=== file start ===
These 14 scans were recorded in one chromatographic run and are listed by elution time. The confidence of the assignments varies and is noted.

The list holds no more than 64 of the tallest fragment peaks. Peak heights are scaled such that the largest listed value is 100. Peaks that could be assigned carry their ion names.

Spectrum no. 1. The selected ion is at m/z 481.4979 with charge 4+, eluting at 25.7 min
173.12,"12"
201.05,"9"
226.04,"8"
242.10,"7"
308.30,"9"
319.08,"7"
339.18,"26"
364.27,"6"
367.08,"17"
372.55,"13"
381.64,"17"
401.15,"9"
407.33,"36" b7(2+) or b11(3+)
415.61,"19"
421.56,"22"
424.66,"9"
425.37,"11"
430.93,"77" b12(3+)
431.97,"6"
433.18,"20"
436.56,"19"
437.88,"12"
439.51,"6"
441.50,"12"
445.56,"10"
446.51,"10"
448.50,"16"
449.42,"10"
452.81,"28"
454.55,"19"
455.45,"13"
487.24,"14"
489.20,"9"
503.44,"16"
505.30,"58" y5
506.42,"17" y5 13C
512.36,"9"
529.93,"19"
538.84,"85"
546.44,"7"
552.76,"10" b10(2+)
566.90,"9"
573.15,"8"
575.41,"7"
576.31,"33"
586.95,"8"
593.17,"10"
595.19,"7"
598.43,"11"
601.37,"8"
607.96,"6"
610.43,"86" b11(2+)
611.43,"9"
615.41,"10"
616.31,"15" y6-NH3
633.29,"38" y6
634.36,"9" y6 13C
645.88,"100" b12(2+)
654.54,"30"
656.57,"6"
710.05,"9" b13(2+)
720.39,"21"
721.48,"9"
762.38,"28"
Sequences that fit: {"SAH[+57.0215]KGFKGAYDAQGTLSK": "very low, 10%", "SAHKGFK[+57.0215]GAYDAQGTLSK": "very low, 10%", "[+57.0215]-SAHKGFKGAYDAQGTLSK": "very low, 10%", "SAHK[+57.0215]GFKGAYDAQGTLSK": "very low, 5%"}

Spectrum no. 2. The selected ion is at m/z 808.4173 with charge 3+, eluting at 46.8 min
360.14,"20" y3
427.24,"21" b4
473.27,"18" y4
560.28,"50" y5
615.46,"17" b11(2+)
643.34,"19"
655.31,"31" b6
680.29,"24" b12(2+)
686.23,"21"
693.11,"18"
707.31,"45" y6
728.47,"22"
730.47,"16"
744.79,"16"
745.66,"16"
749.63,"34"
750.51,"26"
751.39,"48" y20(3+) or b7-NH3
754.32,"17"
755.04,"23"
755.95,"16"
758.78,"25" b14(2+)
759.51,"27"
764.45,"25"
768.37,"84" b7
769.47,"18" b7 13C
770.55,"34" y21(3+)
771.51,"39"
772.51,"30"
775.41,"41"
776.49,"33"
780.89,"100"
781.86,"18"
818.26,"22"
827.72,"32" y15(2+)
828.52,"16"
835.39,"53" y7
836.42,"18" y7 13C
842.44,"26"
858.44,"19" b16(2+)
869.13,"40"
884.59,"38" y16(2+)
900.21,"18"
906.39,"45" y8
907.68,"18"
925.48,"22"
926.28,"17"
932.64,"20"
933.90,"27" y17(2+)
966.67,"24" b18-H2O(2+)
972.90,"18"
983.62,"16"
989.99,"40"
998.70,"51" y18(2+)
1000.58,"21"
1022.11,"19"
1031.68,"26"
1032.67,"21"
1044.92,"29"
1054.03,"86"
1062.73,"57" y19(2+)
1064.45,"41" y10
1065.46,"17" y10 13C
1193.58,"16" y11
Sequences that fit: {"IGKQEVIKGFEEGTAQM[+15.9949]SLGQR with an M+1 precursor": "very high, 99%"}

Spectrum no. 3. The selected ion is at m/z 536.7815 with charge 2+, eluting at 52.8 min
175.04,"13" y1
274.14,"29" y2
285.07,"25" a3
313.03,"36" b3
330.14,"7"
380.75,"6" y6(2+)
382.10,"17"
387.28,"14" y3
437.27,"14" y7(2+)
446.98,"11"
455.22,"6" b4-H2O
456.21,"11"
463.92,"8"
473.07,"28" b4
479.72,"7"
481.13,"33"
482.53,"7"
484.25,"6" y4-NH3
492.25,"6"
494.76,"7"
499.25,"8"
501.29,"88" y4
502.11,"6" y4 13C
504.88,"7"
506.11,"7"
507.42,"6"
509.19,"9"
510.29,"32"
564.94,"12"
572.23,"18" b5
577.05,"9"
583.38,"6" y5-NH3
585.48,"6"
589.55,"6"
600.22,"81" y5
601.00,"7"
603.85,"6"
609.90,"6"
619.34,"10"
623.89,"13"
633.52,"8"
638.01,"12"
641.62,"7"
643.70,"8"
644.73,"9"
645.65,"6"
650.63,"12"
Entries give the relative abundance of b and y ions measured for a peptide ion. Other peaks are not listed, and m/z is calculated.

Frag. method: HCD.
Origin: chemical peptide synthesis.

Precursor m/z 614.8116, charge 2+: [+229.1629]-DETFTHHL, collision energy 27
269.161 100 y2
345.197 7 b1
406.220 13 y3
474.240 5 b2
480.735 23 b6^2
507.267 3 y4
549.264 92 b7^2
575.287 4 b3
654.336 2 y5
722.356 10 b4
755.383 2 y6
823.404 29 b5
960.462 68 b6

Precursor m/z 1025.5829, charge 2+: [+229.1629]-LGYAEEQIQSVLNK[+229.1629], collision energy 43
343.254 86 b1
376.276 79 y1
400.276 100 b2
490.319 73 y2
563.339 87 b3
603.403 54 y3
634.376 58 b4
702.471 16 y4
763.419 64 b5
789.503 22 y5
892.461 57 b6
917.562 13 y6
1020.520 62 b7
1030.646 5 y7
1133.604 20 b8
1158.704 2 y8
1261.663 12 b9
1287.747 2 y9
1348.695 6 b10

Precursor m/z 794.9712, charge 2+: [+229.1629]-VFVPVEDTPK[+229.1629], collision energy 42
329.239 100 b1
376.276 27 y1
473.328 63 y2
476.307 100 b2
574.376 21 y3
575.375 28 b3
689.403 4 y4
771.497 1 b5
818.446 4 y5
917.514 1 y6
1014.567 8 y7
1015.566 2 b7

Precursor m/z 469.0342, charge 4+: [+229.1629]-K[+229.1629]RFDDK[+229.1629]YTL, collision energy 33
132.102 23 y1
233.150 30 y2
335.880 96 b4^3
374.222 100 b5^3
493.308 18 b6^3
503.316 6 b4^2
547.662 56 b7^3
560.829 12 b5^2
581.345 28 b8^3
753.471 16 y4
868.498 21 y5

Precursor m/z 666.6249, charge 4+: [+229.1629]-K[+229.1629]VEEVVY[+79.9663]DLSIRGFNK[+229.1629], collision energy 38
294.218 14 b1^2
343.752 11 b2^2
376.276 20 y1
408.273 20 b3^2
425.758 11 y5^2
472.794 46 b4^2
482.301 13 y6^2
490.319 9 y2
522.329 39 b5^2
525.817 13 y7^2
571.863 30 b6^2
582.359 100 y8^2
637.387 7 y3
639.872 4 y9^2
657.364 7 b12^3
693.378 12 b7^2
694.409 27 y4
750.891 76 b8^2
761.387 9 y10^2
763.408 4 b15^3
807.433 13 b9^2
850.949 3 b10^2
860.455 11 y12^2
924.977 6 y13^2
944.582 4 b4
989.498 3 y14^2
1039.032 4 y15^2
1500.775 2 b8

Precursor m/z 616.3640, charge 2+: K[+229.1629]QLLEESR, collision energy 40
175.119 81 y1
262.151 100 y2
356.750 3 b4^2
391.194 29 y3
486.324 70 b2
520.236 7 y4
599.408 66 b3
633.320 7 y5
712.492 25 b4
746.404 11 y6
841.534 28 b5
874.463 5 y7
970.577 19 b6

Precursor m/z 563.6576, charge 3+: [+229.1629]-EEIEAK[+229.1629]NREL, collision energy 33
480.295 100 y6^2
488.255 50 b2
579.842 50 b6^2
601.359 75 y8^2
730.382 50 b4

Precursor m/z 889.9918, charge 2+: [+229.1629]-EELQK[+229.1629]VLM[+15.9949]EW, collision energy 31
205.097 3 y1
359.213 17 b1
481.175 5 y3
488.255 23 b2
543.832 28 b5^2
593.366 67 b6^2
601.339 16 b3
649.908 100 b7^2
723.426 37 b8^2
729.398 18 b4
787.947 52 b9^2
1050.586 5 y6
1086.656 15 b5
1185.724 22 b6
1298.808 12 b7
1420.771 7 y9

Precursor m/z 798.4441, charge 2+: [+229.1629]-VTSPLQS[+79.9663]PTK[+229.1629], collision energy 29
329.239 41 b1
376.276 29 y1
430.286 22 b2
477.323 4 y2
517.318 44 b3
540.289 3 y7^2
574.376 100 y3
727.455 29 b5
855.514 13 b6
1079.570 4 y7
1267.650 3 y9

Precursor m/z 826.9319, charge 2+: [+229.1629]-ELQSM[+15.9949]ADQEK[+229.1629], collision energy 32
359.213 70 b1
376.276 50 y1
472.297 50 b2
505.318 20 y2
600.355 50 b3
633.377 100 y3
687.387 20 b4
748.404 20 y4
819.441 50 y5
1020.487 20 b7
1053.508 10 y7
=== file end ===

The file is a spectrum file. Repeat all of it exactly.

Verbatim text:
These 14 scans were recorded in one chromatographic run and are listed by elution time. The confidence of the assignments varies and is noted.

The list holds no more than 64 of the tallest fragment peaks. Peak heights are scaled such that the largest listed value is 100. Peaks that could be assigned carry their ion names.

Spectrum no. 1. The selected ion is at m/z 481.4979 with charge 4+, eluting at 25.7 min
173.12,"12"
201.05,"9"
226.04,"8"
242.10,"7"
308.30,"9"
319.08,"7"
339.18,"26"
364.27,"6"
367.08,"17"
372.55,"13"
381.64,"17"
401.15,"9"
407.33,"36" b7(2+) or b11(3+)
415.61,"19"
421.56,"22"
424.66,"9"
425.37,"11"
430.93,"77" b12(3+)
431.97,"6"
433.18,"20"
436.56,"19"
437.88,"12"
439.51,"6"
441.50,"12"
445.56,"10"
446.51,"10"
448.50,"16"
449.42,"10"
452.81,"28"
454.55,"19"
455.45,"13"
487.24,"14"
489.20,"9"
503.44,"16"
505.30,"58" y5
506.42,"17" y5 13C
512.36,"9"
529.93,"19"
538.84,"85"
546.44,"7"
552.76,"10" b10(2+)
566.90,"9"
573.15,"8"
575.41,"7"
576.31,"33"
586.95,"8"
593.17,"10"
595.19,"7"
598.43,"11"
601.37,"8"
607.96,"6"
610.43,"86" b11(2+)
611.43,"9"
615.41,"10"
616.31,"15" y6-NH3
633.29,"38" y6
634.36,"9" y6 13C
645.88,"100" b12(2+)
654.54,"30"
656.57,"6"
710.05,"9" b13(2+)
720.39,"21"
721.48,"9"
762.38,"28"
Sequences that fit: {"SAH[+57.0215]KGFKGAYDAQGTLSK": "very low, 10%", "SAHKGFK[+57.0215]GAYDAQGTLSK": "very low, 10%", "[+57.0215]-SAHKGFKGAYDAQGTLSK": "very low, 10%", "SAHK[+57.0215]GFKGAYDAQGTLSK": "very low, 5%"}

Spectrum no. 2. The selected ion is at m/z 808.4173 with charge 3+, eluting at 46.8 min
360.14,"20" y3
427.24,"21" b4
473.27,"18" y4
560.28,"50" y5
615.46,"17" b11(2+)
643.34,"19"
655.31,"31" b6
680.29,"24" b12(2+)
686.23,"21"
693.11,"18"
707.31,"45" y6
728.47,"22"
730.47,"16"
744.79,"16"
745.66,"16"
749.63,"34"
750.51,"26"
751.39,"48" y20(3+) or b7-NH3
754.32,"17"
755.04,"23"
755.95,"16"
758.78,"25" b14(2+)
759.51,"27"
764.45,"25"
768.37,"84" b7
769.47,"18" b7 13C
770.55,"34" y21(3+)
771.51,"39"
772.51,"30"
775.41,"41"
776.49,"33"
780.89,"100"
781.86,"18"
818.26,"22"
827.72,"32" y15(2+)
828.52,"16"
835.39,"53" y7
836.42,"18" y7 13C
842.44,"26"
858.44,"19" b16(2+)
869.13,"40"
884.59,"38" y16(2+)
900.21,"18"
906.39,"45" y8
907.68,"18"
925.48,"22"
926.28,"17"
932.64,"20"
933.90,"27" y17(2+)
966.67,"24" b18-H2O(2+)
972.90,"18"
983.62,"16"
989.99,"40"
998.70,"51" y18(2+)
1000.58,"21"
1022.11,"19"
1031.68,"26"
1032.67,"21"
1044.92,"29"
1054.03,"86"
1062.73,"57" y19(2+)
1064.45,"41" y10
1065.46,"17" y10 13C
1193.58,"16" y11
Sequences that fit: {"IGKQEVIKGFEEGTAQM[+15.9949]SLGQR with an M+1 precursor": "very high, 99%"}

Spectrum no. 3. The selected ion is at m/z 536.7815 with charge 2+, eluting at 52.8 min
175.04,"13" y1
274.14,"29" y2
285.07,"25" a3
313.03,"36" b3
330.14,"7"
380.75,"6" y6(2+)
382.10,"17"
387.28,"14" y3
437.27,"14" y7(2+)
446.98,"11"
455.22,"6" b4-H2O
456.21,"11"
463.92,"8"
473.07,"28" b4
479.72,"7"
481.13,"33"
482.53,"7"
484.25,"6" y4-NH3
492.25,"6"
494.76,"7"
499.25,"8"
501.29,"88" y4
502.11,"6" y4 13C
504.88,"7"
506.11,"7"
507.42,"6"
509.19,"9"
510.29,"32"
564.94,"12"
572.23,"18" b5
577.05,"9"
583.38,"6" y5-NH3
585.48,"6"
589.55,"6"
600.22,"81" y5
601.00,"7"
603.85,"6"
609.90,"6"
619.34,"10"
623.89,"13"
633.52,"8"
638.01,"12"
641.62,"7"
643.70,"8"
644.73,"9"
645.65,"6"
650.63,"12"
Entries give the relative abundance of b and y ions measured for a peptide ion. Other peaks are not listed, and m/z is calculated.

Frag. method: HCD.
Origin: chemical peptide synthesis.

Precursor m/z 614.8116, charge 2+: [+229.1629]-DETFTHHL, collision energy 27
269.161 100 y2
345.197 7 b1
406.220 13 y3
474.240 5 b2
480.735 23 b6^2
507.267 3 y4
549.264 92 b7^2
575.287 4 b3
654.336 2 y5
722.356 10 b4
755.383 2 y6
823.404 29 b5
960.462 68 b6

Precursor m/z 1025.5829, charge 2+: [+229.1629]-LGYAEEQIQSVLNK[+229.1629], collision energy 43
343.254 86 b1
376.276 79 y1
400.276 100 b2
490.319 73 y2
563.339 87 b3
603.403 54 y3
634.376 58 b4
702.471 16 y4
763.419 64 b5
789.503 22 y5
892.461 57 b6
917.562 13 y6
1020.520 62 b7
1030.646 5 y7
1133.604 20 b8
1158.704 2 y8
1261.663 12 b9
1287.747 2 y9
1348.695 6 b10

Precursor m/z 794.9712, charge 2+: [+229.1629]-VFVPVEDTPK[+229.1629], collision energy 42
329.239 100 b1
376.276 27 y1
473.328 63 y2
476.307 100 b2
574.376 21 y3
575.375 28 b3
689.403 4 y4
771.497 1 b5
818.446 4 y5
917.514 1 y6
1014.567 8 y7
1015.566 2 b7

Precursor m/z 469.0342, charge 4+: [+229.1629]-K[+229.1629]RFDDK[+229.1629]YTL, collision energy 33
132.102 23 y1
233.150 30 y2
335.880 96 b4^3
374.222 100 b5^3
493.308 18 b6^3
503.316 6 b4^2
547.662 56 b7^3
560.829 12 b5^2
581.345 28 b8^3
753.471 16 y4
868.498 21 y5

Precursor m/z 666.6249, charge 4+: [+229.1629]-K[+229.1629]VEEVVY[+79.9663]DLSIRGFNK[+229.1629], collision energy 38
294.218 14 b1^2
343.752 11 b2^2
376.276 20 y1
408.273 20 b3^2
425.758 11 y5^2
472.794 46 b4^2
482.301 13 y6^2
490.319 9 y2
522.329 39 b5^2
525.817 13 y7^2
571.863 30 b6^2
582.359 100 y8^2
637.387 7 y3
639.872 4 y9^2
657.364 7 b12^3
693.378 12 b7^2
694.409 27 y4
750.891 76 b8^2
761.387 9 y10^2
763.408 4 b15^3
807.433 13 b9^2
850.949 3 b10^2
860.455 11 y12^2
924.977 6 y13^2
944.582 4 b4
989.498 3 y14^2
1039.032 4 y15^2
1500.775 2 b8

Precursor m/z 616.3640, charge 2+: K[+229.1629]QLLEESR, collision energy 40
175.119 81 y1
262.151 100 y2
356.750 3 b4^2
391.194 29 y3
486.324 70 b2
520.236 7 y4
599.408 66 b3
633.320 7 y5
712.492 25 b4
746.404 11 y6
841.534 28 b5
874.463 5 y7
970.577 19 b6

Precursor m/z 563.6576, charge 3+: [+229.1629]-EEIEAK[+229.1629]NREL, collision energy 33
480.295 100 y6^2
488.255 50 b2
579.842 50 b6^2
601.359 75 y8^2
730.382 50 b4

Precursor m/z 889.9918, charge 2+: [+229.1629]-EELQK[+229.1629]VLM[+15.9949]EW, collision energy 31
205.097 3 y1
359.213 17 b1
481.175 5 y3
488.255 23 b2
543.832 28 b5^2
593.366 67 b6^2
601.339 16 b3
649.908 100 b7^2
723.426 37 b8^2
729.398 18 b4
787.947 52 b9^2
1050.586 5 y6
1086.656 15 b5
1185.724 22 b6
1298.808 12 b7
1420.771 7 y9

Precursor m/z 798.4441, charge 2+: [+229.1629]-VTSPLQS[+79.9663]PTK[+229.1629], collision energy 29
329.239 41 b1
376.276 29 y1
430.286 22 b2
477.323 4 y2
517.318 44 b3
540.289 3 y7^2
574.376 100 y3
727.455 29 b5
855.514 13 b6
1079.570 4 y7
1267.650 3 y9

Precursor m/z 826.9319, charge 2+: [+229.1629]-ELQSM[+15.9949]ADQEK[+229.1629], collision energy 32
359.213 70 b1
376.276 50 y1
472.297 50 b2
505.318 20 y2
600.355 50 b3
633.377 100 y3
687.387 20 b4
748.404 20 y4
819.441 50 y5
1020.487 20 b7
1053.508 10 y7